Colour video was slowly introduced into broadcast. It was therefore necessary to make it compatible with black and white receivers and to design colour receivers or televisions to be able to receive black and white programming as well. In order to accommodate the extra information needed for colour the b&w’s 30 frame/second rate was slowed to 29.97 f/s for colour. Although usually not an issue for non broadcast applications, in broadcast, the small difference between real time (or the wall clock) and the time registered on the video can be problematic. Over a period of 1 hour (SMPTE) the video will be 3.6 seconds or 108 extra frames longer in relation to the wall clock. To overcome this discrepancy drop frame is used.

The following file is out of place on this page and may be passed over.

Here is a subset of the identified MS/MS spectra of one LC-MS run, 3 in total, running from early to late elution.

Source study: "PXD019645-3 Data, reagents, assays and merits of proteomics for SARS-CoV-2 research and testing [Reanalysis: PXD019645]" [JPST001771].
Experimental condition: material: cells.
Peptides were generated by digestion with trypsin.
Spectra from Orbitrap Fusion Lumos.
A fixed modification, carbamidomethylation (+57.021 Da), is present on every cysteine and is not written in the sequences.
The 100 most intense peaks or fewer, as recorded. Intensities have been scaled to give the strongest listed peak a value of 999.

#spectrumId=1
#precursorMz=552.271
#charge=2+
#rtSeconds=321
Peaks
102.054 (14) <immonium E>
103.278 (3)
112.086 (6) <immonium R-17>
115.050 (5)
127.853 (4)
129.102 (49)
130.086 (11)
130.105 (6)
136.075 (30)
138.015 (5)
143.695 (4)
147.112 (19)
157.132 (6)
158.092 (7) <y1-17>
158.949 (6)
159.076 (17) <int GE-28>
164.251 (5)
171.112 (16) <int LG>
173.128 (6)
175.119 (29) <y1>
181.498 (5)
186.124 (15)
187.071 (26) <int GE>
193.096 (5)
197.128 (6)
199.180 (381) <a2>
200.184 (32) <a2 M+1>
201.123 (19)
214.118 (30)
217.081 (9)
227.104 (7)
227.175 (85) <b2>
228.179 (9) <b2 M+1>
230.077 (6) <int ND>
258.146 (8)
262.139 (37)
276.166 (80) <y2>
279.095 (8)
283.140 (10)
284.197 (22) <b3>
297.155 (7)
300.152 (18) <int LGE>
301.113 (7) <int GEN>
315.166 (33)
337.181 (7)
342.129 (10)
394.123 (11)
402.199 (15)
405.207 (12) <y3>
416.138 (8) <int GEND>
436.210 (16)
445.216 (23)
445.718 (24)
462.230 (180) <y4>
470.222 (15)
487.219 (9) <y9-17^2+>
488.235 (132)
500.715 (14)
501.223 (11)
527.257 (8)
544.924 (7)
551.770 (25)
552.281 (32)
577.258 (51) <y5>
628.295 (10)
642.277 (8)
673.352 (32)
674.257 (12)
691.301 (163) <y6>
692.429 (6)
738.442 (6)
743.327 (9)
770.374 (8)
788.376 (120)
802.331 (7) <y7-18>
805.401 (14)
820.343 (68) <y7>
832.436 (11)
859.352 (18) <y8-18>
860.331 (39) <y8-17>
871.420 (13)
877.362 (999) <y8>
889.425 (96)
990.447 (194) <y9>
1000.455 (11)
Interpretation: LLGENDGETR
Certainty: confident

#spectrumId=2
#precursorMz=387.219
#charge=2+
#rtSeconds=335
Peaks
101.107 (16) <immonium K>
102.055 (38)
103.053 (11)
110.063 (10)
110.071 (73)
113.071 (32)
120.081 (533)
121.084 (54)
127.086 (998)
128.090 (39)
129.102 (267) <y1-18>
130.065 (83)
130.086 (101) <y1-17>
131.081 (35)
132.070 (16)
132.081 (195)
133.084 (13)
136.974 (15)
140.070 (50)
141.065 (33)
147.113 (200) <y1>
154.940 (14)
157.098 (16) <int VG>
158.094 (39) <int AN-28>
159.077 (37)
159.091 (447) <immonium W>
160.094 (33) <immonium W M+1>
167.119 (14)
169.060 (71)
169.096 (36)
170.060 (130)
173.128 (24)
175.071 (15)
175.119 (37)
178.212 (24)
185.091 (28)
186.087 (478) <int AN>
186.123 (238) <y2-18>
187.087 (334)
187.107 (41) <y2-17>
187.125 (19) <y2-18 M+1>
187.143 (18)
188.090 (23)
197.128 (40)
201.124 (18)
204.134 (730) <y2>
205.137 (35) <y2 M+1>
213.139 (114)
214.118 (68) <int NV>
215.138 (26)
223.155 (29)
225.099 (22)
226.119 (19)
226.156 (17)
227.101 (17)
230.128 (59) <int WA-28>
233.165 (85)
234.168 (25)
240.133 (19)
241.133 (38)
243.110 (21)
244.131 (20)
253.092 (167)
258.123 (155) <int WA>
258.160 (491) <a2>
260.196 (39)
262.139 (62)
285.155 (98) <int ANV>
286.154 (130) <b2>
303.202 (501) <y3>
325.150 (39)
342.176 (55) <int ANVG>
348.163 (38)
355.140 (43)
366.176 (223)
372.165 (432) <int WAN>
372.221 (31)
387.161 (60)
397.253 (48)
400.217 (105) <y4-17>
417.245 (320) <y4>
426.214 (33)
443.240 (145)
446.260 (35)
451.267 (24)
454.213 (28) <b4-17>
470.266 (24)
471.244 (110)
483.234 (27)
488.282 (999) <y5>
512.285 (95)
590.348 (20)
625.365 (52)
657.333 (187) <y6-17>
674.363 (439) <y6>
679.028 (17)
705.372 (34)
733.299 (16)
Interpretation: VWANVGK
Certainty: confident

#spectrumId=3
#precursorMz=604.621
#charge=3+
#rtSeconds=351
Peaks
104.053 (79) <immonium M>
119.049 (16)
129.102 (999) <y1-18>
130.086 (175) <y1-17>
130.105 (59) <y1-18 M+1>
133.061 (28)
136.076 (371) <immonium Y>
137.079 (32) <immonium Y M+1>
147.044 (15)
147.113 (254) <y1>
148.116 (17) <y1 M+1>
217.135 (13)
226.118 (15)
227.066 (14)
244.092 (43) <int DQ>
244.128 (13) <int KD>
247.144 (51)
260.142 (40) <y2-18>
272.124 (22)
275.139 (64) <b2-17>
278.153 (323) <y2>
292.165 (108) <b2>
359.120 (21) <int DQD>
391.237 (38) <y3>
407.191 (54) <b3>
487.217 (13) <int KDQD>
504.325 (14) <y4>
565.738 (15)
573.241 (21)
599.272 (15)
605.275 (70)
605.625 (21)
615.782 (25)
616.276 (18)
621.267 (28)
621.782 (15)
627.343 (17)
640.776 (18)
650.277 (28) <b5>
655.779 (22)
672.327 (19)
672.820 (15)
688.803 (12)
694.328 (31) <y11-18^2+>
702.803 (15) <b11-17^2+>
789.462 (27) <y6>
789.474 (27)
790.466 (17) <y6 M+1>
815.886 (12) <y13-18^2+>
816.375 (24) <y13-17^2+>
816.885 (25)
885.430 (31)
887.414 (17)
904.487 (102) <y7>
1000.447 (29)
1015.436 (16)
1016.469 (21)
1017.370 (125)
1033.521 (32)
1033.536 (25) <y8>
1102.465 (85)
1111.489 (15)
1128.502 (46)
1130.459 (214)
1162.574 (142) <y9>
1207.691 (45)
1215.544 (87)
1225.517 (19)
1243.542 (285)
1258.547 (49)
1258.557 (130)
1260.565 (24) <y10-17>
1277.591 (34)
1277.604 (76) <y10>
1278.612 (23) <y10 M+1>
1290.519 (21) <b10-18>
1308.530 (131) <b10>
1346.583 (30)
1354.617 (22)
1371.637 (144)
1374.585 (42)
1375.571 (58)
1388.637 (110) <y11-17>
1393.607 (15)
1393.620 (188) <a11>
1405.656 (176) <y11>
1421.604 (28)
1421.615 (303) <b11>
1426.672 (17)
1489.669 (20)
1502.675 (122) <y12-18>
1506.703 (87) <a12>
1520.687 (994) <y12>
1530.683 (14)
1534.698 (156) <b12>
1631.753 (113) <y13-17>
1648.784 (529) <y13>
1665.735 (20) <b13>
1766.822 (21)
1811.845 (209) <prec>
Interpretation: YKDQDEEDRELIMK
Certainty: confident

Drop frame: Every frame :00 & :01 are dropped for each minute change (60 X 2 = 120) except for minutes with 0’s (00:, 10:, 20:, 30:, 40: & 50 (6 X 2 = 12, 120 - 12 = 108)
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"Each problem that I solved became a rule which served afterwards to solve other problems." - Rene Descartes (1596-1650)